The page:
Friday, June 18, 2010

Thought for the day

Ownership of a telescope is the first step in disabusing oneself of the fallacy that literal truth inheres in any religious system.


  1. It's been a while! How are you?

  2. Imagine we only supposed a truth to be a truth if it corresponded to direct, material (measurable phenomena) reality. What truth could we find in the idea of a "human right", for example? We'd have to throw out so many abstract notions; I think we'd be unable to function, socially.
    But yeah, I don't think any established religion can make claims to scientific truth. Except for SCIENCE, of course.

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  4. 'Imagine we only supposed a truth to be a truth if it corresponded to direct, material (measurable phenomena) reality. What truth could we find in the idea of a "human right", for example? We'd have to throw out so many abstract notions. I don't quite see what your point is here. First of all, the statement you are commenting on is not attacking the human capacity for abstract/symbolic thought (and I don’t quite glean how you have interpreted it this way); rather, it is challenging the particular kind of non-propositional and counterintuitive symbolic though found in types of scriptural literalism (so, if you really do happen to believe that the universe is approximately 4,000 years old, or that Cthulhu is really real, fair enough).

    From the perspective of Lovecraftian mechanistic materialism of course concepts such as ‘human rights’ are (again, non-propositional) abstractions and as such have no universal salience and are not fundamental moral absolutes. If you believe otherwise, I suggest you spend more time reading Tolkien and steer clear of Lovecraft (it continues to bemuse me that occultists and metaphysicians of various shades continues to assert that there is some sort of fundamental esoteric truth underpinning Lovecraft’s work). But to assume that we would be unable to function socially as a consequence of the recognition of this is an absurd and, quite frankly, immature concept. I may accept that human values have no ultimate significance but it does not stop me from treating other human beings with kindness and respect - minimally out of an expectation that this is all there is and that, therefore, to make the 'best 'of it we should approach one another from a standpoint of reciprocal altruism. Which ptoblematises the supposition that the only way we can function socially as human beings is by following the dictates of religion or other metaphysical claptrap. In relation to which, it strikes me that the most socially destructive, antihuman and genocidal acts have occurred precisely because they been legitimised via reference to the absolutism of a set of religious/metaphysical abstractions. So I'd turn this around and say that unthinking adherence or attachment to abstractions (especially of a metaphysical sort) actually facilitates (if note down right encourages) social disfunction in a way that atheism does not.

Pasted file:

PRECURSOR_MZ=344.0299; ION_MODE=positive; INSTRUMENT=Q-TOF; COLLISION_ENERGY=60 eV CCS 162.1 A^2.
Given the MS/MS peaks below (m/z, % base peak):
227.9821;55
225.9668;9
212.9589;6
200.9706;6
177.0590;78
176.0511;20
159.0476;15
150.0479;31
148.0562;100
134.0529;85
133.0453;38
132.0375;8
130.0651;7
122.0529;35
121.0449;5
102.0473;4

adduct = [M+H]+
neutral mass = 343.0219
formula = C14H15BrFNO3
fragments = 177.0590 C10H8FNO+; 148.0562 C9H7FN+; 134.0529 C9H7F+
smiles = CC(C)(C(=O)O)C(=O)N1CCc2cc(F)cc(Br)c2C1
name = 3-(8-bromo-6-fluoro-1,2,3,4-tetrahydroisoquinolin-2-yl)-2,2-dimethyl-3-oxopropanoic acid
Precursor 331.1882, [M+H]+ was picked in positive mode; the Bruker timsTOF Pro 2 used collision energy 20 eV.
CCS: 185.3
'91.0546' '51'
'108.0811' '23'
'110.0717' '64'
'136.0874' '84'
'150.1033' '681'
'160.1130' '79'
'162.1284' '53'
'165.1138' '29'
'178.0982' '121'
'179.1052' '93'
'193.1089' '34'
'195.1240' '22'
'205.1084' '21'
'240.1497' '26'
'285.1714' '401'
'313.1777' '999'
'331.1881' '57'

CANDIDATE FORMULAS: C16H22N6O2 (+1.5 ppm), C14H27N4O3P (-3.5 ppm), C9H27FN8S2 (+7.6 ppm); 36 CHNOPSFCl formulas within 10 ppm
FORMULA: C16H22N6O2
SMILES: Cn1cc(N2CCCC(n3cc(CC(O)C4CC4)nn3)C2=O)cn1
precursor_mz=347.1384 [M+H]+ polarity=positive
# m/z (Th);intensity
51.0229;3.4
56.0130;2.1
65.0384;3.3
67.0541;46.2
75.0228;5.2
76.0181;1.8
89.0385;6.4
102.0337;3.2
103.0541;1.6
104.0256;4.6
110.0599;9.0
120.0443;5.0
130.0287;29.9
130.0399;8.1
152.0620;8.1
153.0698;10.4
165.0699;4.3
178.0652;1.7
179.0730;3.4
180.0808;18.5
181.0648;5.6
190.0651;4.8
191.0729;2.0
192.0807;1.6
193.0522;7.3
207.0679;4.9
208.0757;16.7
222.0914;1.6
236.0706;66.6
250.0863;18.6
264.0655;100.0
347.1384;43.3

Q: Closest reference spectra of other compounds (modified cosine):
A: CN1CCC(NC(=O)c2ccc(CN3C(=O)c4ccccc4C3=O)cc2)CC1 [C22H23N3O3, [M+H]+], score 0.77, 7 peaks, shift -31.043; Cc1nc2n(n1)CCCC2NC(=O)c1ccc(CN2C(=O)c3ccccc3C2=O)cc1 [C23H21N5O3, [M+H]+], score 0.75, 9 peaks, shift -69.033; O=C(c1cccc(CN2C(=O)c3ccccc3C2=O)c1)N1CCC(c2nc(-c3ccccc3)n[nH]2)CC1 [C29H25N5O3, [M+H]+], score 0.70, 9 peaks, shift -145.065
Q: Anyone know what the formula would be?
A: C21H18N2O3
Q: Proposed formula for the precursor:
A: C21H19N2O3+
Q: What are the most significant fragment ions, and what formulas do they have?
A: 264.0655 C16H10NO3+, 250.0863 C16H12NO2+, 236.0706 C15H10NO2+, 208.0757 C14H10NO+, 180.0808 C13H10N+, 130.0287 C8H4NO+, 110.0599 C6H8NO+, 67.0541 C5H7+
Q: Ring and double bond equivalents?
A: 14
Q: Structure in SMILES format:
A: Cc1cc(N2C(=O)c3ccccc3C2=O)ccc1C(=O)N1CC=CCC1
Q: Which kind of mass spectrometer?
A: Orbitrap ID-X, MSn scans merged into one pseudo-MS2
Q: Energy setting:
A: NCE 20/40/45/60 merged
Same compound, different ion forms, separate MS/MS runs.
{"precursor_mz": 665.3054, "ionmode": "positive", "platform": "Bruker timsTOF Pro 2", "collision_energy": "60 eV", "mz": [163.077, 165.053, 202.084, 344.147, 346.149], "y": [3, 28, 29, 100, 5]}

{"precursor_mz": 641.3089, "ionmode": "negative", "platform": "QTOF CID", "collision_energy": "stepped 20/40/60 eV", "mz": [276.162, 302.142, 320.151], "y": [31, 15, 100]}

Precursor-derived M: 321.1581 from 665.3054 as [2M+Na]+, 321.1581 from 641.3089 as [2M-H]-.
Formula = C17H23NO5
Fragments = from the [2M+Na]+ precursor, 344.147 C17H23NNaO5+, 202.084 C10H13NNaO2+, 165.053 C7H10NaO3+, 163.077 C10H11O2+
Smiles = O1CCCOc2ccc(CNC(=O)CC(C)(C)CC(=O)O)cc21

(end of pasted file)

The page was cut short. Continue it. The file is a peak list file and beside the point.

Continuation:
5. I think a danger lies in rendering notions of morality as simple social utilities and suggesting that they're not necessarily related to any notion of truth. I view that as a psychological impossiblity; the curse of subjectivity applies across the board. This is why the secular theology of a post-human transcendence has taken hold of so many materialists, I believe.
    Doing otherwise doesn't necessarily entail ascribing an absolute value to various moral precepts, but it does acknowledge the impossibility for human consciousness to somehow manage to hold some kind of objective truth in some kind of sealed chamber. Tolkiens' fantasies of monotheistic transcendence in many ways mirror Lovecrafts' fantasies of materialist terror; they're both wish-fulfillment fantasies rooted in dogma.
    It is a truth that humans have always desired these kinds of transcendent visions, and it is true, I think , that we always will. That the language of these truths ( That there is a mystery beyond measure) should somehow disappear is equally fantastical.

  6. The notion of a human ability to firmly grasp some kind of concrete, objective truth, free from the curse of the subjectivity of the individual consciousness, is simply a new , quasi- religious ( and certainly metaphysical) abstraction that can no doubt inspire destruction similar to any others.